In reviewing Gatta’s book I was not a neutral reader. I often found myself nodding and agreeing wholeheartedly with her findings and analysis. This is because of my first-hand knowledge of much of what was discussed. When welfare reform hit in 1996 I was 16. My mother, who had been on welfare all of my life, had gotten a job as a shift manager at McDonalds. Soon thereafter she lost all her welfare benefits including food stamps. Losing the food stamps was the hardest because, even with them, we barely had enough to eat. After we lost them there was almost never any food in the house.
Her new job did not make up for the benefits she lost. By that summer my mother could no longer take care of us, and so my three younger siblings, my son, and I were all placed in foster care. (And I am sure this cost the state substantially more than food stamps.)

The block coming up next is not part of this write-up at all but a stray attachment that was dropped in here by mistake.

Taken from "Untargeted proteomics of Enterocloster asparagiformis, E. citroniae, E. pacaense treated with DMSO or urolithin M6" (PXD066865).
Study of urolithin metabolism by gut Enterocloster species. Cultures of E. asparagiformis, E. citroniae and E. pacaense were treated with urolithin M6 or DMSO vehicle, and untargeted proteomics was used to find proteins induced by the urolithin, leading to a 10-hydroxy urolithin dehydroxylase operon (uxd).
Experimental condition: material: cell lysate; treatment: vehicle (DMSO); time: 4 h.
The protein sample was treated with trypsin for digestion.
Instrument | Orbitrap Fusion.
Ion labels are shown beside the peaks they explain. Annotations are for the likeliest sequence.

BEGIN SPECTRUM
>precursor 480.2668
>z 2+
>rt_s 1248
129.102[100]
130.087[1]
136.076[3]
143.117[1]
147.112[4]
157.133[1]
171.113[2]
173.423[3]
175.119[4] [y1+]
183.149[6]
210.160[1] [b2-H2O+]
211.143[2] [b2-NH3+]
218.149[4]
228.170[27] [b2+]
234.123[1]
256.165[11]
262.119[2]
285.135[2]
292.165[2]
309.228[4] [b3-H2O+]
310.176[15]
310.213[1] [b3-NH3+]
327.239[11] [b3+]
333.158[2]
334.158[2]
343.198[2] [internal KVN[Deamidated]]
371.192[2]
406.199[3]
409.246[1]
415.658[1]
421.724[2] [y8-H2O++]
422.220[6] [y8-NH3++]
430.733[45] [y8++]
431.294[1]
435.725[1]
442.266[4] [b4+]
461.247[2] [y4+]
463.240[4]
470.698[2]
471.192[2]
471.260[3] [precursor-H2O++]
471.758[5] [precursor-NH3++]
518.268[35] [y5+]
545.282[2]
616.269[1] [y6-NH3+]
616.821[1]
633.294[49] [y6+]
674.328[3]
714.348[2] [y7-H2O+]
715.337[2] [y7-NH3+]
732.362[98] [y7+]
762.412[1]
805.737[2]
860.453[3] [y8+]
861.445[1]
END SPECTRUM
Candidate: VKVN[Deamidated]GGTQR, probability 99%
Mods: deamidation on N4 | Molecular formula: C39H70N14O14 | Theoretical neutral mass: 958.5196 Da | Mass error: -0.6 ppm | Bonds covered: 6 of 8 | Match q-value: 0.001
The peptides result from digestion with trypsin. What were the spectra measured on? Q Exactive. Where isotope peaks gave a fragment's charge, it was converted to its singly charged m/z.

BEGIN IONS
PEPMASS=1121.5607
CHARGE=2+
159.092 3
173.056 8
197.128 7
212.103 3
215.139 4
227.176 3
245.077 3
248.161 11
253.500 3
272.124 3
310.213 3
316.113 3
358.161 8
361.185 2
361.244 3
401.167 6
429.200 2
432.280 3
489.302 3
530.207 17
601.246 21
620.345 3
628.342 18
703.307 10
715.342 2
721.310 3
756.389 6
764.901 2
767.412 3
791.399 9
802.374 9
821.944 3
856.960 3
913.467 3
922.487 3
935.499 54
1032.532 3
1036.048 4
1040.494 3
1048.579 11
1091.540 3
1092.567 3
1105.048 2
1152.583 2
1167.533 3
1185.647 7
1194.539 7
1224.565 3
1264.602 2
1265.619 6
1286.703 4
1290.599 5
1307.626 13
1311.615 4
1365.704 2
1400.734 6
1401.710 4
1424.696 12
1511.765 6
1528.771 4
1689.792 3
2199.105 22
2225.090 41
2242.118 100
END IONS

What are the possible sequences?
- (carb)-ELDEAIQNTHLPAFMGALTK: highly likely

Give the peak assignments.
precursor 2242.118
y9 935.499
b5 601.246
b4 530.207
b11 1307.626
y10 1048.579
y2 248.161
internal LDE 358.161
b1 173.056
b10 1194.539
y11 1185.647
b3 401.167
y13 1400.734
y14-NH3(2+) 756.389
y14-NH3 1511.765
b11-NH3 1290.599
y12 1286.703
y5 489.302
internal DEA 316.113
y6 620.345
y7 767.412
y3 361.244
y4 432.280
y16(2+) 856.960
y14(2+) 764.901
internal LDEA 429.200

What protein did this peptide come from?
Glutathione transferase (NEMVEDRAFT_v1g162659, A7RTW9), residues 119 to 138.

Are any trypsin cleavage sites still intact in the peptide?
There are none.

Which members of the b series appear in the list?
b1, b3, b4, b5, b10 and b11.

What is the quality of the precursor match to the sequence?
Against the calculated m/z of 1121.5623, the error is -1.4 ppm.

I also relate to the unemployed women served by the One Stop. During the most recent recession I was also unemployed. Unable to find a job I ended up on welfare. While on welfare I went through a welfare-to-work job-training program which I found to be as frustrating and unhelpful as the one offered by the One Stop Career Center. I had a bachelor’s degree and had worked most of my life but the program was geared to those who had little education and work experience. It provided simple services like how to prepare a resume and proper interview etiquette. During the program I basically looked for work on my own. I used local One Stops and other career centers for their computers and faxes. When the training program was coming to an end, and I still had not found a job, I decided to go back to school to get my master’s. That was when I found out that going to graduate school was not an authorized welfare-to-work activity. Because I already had a bachelor’s degree I was supposed to get a job, any job, even if it didn’t cover my basic living expenses or student loan payments. If I couldn’t get a job I was supposed to volunteer. Eventually I got an exemption from welfare-to-work activities which allowed me to get my master’s. The unfortunate irony was that getting my master’s did not translate into a job upon graduation either. By that time I was one of the long-term unemployed.